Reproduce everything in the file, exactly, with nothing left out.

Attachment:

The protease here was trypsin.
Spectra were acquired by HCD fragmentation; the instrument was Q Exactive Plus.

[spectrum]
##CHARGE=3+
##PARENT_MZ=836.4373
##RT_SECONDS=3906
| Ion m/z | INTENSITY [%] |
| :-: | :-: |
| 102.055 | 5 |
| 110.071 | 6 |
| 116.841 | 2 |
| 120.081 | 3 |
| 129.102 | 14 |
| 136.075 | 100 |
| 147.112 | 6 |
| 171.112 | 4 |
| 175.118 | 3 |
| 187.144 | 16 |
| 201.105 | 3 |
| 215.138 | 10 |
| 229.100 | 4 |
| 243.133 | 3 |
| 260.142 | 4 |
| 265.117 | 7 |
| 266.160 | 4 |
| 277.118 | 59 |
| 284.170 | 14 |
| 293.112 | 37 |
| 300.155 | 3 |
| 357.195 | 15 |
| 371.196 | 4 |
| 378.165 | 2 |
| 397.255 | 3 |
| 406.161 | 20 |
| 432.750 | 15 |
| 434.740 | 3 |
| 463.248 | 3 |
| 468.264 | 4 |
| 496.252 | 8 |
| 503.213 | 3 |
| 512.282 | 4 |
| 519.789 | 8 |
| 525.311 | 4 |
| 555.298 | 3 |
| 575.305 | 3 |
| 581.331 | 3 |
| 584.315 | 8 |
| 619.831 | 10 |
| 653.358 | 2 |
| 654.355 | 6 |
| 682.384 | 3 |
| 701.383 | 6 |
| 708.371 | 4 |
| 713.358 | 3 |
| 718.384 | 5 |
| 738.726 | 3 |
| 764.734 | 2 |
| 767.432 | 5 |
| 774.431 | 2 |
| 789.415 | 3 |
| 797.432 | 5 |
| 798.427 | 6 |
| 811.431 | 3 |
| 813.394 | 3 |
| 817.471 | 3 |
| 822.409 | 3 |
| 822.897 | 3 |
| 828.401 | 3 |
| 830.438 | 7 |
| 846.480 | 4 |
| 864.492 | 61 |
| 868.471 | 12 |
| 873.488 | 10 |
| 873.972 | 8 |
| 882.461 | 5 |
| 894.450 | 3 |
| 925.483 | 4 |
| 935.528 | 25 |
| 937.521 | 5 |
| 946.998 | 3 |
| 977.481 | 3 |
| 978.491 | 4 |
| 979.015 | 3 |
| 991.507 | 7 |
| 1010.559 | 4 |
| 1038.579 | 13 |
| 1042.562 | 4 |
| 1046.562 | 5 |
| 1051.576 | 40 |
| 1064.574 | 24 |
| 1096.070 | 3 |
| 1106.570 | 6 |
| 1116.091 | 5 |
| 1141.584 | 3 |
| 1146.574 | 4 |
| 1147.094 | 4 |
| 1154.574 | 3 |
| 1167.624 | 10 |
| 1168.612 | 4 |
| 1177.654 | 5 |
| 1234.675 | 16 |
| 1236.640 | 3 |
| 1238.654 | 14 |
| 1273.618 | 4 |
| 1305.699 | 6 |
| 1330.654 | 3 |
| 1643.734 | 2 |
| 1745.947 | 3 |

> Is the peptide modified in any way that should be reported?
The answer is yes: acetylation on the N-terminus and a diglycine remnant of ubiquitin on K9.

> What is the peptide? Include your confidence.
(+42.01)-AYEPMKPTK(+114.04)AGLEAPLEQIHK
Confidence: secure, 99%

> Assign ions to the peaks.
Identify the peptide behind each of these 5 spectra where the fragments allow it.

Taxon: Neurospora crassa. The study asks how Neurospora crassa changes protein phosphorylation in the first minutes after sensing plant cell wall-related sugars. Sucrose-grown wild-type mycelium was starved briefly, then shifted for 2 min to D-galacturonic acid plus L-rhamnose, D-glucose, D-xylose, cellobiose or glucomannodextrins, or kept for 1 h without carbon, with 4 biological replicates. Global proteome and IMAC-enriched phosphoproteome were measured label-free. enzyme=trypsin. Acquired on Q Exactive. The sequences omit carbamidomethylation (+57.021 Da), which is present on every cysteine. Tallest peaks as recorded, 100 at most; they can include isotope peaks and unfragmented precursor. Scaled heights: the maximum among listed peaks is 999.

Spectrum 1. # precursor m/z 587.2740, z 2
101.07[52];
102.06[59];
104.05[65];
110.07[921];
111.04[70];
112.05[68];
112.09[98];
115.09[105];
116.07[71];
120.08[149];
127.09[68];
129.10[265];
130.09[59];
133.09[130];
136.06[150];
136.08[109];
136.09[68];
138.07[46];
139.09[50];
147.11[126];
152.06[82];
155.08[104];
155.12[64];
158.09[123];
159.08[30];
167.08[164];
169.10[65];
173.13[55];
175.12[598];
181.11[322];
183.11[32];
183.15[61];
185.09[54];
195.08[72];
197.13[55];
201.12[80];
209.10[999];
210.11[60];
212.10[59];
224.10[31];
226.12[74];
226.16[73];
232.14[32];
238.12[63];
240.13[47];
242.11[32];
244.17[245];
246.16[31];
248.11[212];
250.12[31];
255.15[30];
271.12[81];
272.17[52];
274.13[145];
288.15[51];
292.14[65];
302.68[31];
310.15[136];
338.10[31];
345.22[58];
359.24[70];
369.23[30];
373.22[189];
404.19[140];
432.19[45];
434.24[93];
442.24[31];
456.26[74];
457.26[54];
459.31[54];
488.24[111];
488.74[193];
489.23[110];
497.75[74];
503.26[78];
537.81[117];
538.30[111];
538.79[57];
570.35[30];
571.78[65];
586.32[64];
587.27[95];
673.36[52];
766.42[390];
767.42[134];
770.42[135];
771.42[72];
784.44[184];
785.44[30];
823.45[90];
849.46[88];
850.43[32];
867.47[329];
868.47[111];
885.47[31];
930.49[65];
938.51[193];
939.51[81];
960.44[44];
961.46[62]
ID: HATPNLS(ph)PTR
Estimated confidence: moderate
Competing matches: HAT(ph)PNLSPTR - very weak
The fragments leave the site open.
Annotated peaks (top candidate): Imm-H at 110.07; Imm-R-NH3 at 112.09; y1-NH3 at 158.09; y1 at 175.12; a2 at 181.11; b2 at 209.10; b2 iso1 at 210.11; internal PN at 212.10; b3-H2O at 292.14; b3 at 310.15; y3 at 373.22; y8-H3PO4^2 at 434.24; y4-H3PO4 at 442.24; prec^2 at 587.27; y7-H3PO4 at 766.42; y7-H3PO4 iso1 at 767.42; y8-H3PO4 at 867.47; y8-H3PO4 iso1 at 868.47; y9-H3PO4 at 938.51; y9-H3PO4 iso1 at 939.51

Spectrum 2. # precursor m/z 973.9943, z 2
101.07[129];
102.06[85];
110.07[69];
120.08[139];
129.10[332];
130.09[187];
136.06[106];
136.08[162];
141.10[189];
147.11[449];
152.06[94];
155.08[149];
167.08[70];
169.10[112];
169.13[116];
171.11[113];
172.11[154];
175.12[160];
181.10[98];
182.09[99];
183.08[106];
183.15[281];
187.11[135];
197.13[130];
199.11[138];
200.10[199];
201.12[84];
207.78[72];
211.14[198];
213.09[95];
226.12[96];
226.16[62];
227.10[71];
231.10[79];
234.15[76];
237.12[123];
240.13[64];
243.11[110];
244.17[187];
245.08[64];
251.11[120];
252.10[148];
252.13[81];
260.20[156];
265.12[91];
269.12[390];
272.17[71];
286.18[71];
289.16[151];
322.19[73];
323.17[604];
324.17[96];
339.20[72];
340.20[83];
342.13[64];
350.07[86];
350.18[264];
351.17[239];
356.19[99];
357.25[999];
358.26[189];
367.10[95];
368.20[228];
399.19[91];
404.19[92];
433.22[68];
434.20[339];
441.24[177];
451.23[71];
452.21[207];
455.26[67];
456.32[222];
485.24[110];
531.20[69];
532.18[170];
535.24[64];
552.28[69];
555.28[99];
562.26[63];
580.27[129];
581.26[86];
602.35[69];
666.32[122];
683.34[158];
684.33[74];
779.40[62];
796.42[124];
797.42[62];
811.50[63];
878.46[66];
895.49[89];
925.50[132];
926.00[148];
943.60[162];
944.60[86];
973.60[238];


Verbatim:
The protease here was trypsin.
Spectra were acquired by HCD fragmentation; the instrument was Q Exactive Plus.

[spectrum]
##CHARGE=3+
##PARENT_MZ=836.4373
##RT_SECONDS=3906
| Ion m/z | INTENSITY [%] |
| :-: | :-: |
| 102.055 | 5 |
| 110.071 | 6 |
| 116.841 | 2 |
| 120.081 | 3 |
| 129.102 | 14 |
| 136.075 | 100 |
| 147.112 | 6 |
| 171.112 | 4 |
| 175.118 | 3 |
| 187.144 | 16 |
| 201.105 | 3 |
| 215.138 | 10 |
| 229.100 | 4 |
| 243.133 | 3 |
| 260.142 | 4 |
| 265.117 | 7 |
| 266.160 | 4 |
| 277.118 | 59 |
| 284.170 | 14 |
| 293.112 | 37 |
| 300.155 | 3 |
| 357.195 | 15 |
| 371.196 | 4 |
| 378.165 | 2 |
| 397.255 | 3 |
| 406.161 | 20 |
| 432.750 | 15 |
| 434.740 | 3 |
| 463.248 | 3 |
| 468.264 | 4 |
| 496.252 | 8 |
| 503.213 | 3 |
| 512.282 | 4 |
| 519.789 | 8 |
| 525.311 | 4 |
| 555.298 | 3 |
| 575.305 | 3 |
| 581.331 | 3 |
| 584.315 | 8 |
| 619.831 | 10 |
| 653.358 | 2 |
| 654.355 | 6 |
| 682.384 | 3 |
| 701.383 | 6 |
| 708.371 | 4 |
| 713.358 | 3 |
| 718.384 | 5 |
| 738.726 | 3 |
| 764.734 | 2 |
| 767.432 | 5 |
| 774.431 | 2 |
| 789.415 | 3 |
| 797.432 | 5 |
| 798.427 | 6 |
| 811.431 | 3 |
| 813.394 | 3 |
| 817.471 | 3 |
| 822.409 | 3 |
| 822.897 | 3 |
| 828.401 | 3 |
| 830.438 | 7 |
| 846.480 | 4 |
| 864.492 | 61 |
| 868.471 | 12 |
| 873.488 | 10 |
| 873.972 | 8 |
| 882.461 | 5 |
| 894.450 | 3 |
| 925.483 | 4 |
| 935.528 | 25 |
| 937.521 | 5 |
| 946.998 | 3 |
| 977.481 | 3 |
| 978.491 | 4 |
| 979.015 | 3 |
| 991.507 | 7 |
| 1010.559 | 4 |
| 1038.579 | 13 |
| 1042.562 | 4 |
| 1046.562 | 5 |
| 1051.576 | 40 |
| 1064.574 | 24 |
| 1096.070 | 3 |
| 1106.570 | 6 |
| 1116.091 | 5 |
| 1141.584 | 3 |
| 1146.574 | 4 |
| 1147.094 | 4 |
| 1154.574 | 3 |
| 1167.624 | 10 |
| 1168.612 | 4 |
| 1177.654 | 5 |
| 1234.675 | 16 |
| 1236.640 | 3 |
| 1238.654 | 14 |
| 1273.618 | 4 |
| 1305.699 | 6 |
| 1330.654 | 3 |
| 1643.734 | 2 |
| 1745.947 | 3 |

> Is the peptide modified in any way that should be reported?
The answer is yes: acetylation on the N-terminus and a diglycine remnant of ubiquitin on K9.

> What is the peptide? Include your confidence.
(+42.01)-AYEPMKPTK(+114.04)AGLEAPLEQIHK
Confidence: secure, 99%

> Assign ions to the peaks.
Identify the peptide behind each of these 5 spectra where the fragments allow it.

Taxon: Neurospora crassa. The study asks how Neurospora crassa changes protein phosphorylation in the first minutes after sensing plant cell wall-related sugars. Sucrose-grown wild-type mycelium was starved briefly, then shifted for 2 min to D-galacturonic acid plus L-rhamnose, D-glucose, D-xylose, cellobiose or glucomannodextrins, or kept for 1 h without carbon, with 4 biological replicates. Global proteome and IMAC-enriched phosphoproteome were measured label-free. enzyme=trypsin. Acquired on Q Exactive. The sequences omit carbamidomethylation (+57.021 Da), which is present on every cysteine. Tallest peaks as recorded, 100 at most; they can include isotope peaks and unfragmented precursor. Scaled heights: the maximum among listed peaks is 999.

Spectrum 1. # precursor m/z 587.2740, z 2
101.07[52];
102.06[59];
104.05[65];
110.07[921];
111.04[70];
112.05[68];
112.09[98];
115.09[105];
116.07[71];
120.08[149];
127.09[68];
129.10[265];
130.09[59];
133.09[130];
136.06[150];
136.08[109];
136.09[68];
138.07[46];
139.09[50];
147.11[126];
152.06[82];
155.08[104];
155.12[64];
158.09[123];
159.08[30];
167.08[164];
169.10[65];
173.13[55];
175.12[598];
181.11[322];
183.11[32];
183.15[61];
185.09[54];
195.08[72];
197.13[55];
201.12[80];
209.10[999];
210.11[60];
212.10[59];
224.10[31];
226.12[74];
226.16[73];
232.14[32];
238.12[63];
240.13[47];
242.11[32];
244.17[245];
246.16[31];
248.11[212];
250.12[31];
255.15[30];
271.12[81];
272.17[52];
274.13[145];
288.15[51];
292.14[65];
302.68[31];
310.15[136];
338.10[31];
345.22[58];
359.24[70];
369.23[30];
373.22[189];
404.19[140];
432.19[45];
434.24[93];
442.24[31];
456.26[74];
457.26[54];
459.31[54];
488.24[111];
488.74[193];
489.23[110];
497.75[74];
503.26[78];
537.81[117];
538.30[111];
538.79[57];
570.35[30];
571.78[65];
586.32[64];
587.27[95];
673.36[52];
766.42[390];
767.42[134];
770.42[135];
771.42[72];
784.44[184];
785.44[30];
823.45[90];
849.46[88];
850.43[32];
867.47[329];
868.47[111];
885.47[31];
930.49[65];
938.51[193];
939.51[81];
960.44[44];
961.46[62]
ID: HATPNLS(ph)PTR
Estimated confidence: moderate
Competing matches: HAT(ph)PNLSPTR - very weak
The fragments leave the site open.
Annotated peaks (top candidate): Imm-H at 110.07; Imm-R-NH3 at 112.09; y1-NH3 at 158.09; y1 at 175.12; a2 at 181.11; b2 at 209.10; b2 iso1 at 210.11; internal PN at 212.10; b3-H2O at 292.14; b3 at 310.15; y3 at 373.22; y8-H3PO4^2 at 434.24; y4-H3PO4 at 442.24; prec^2 at 587.27; y7-H3PO4 at 766.42; y7-H3PO4 iso1 at 767.42; y8-H3PO4 at 867.47; y8-H3PO4 iso1 at 868.47; y9-H3PO4 at 938.51; y9-H3PO4 iso1 at 939.51

Spectrum 2. # precursor m/z 973.9943, z 2
101.07[129];
102.06[85];
110.07[69];
120.08[139];
129.10[332];
130.09[187];
136.06[106];
136.08[162];
141.10[189];
147.11[449];
152.06[94];
155.08[149];
167.08[70];
169.10[112];
169.13[116];
171.11[113];
172.11[154];
175.12[160];
181.10[98];
182.09[99];
183.08[106];
183.15[281];
187.11[135];
197.13[130];
199.11[138];
200.10[199];
201.12[84];
207.78[72];
211.14[198];
213.09[95];
226.12[96];
226.16[62];
227.10[71];
231.10[79];
234.15[76];
237.12[123];
240.13[64];
243.11[110];
244.17[187];
245.08[64];
251.11[120];
252.10[148];
252.13[81];
260.20[156];
265.12[91];
269.12[390];
272.17[71];
286.18[71];
289.16[151];
322.19[73];
323.17[604];
324.17[96];
339.20[72];
340.20[83];
342.13[64];
350.07[86];
350.18[264];
351.17[239];
356.19[99];
357.25[999];
358.26[189];
367.10[95];
368.20[228];
399.19[91];
404.19[92];
433.22[68];
434.20[339];
441.24[177];
451.23[71];
452.21[207];
455.26[67];
456.32[222];
485.24[110];
531.20[69];
532.18[170];
535.24[64];
552.28[69];
555.28[99];
562.26[63];
580.27[129];
581.26[86];
602.35[69];
666.32[122];
683.34[158];
684.33[74];
779.40[62];
796.42[124];
797.42[62];
811.50[63];
878.46[66];
895.49[89];
925.50[132];
926.00[148];
943.60[162];
944.60[86];
973.60[238];